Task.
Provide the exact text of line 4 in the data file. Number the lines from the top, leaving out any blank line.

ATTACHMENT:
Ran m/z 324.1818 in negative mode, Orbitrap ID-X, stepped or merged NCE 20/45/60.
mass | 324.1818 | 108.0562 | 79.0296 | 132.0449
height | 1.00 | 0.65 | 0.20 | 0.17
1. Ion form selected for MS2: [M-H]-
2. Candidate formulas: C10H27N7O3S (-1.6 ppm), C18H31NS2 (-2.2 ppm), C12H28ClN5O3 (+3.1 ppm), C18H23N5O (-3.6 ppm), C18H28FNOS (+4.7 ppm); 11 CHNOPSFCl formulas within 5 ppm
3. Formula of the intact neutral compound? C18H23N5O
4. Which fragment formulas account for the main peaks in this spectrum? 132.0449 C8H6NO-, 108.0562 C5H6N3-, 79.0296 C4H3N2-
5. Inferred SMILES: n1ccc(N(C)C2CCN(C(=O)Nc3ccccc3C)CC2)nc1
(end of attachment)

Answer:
1. Ion form selected for MS2: [M-H]-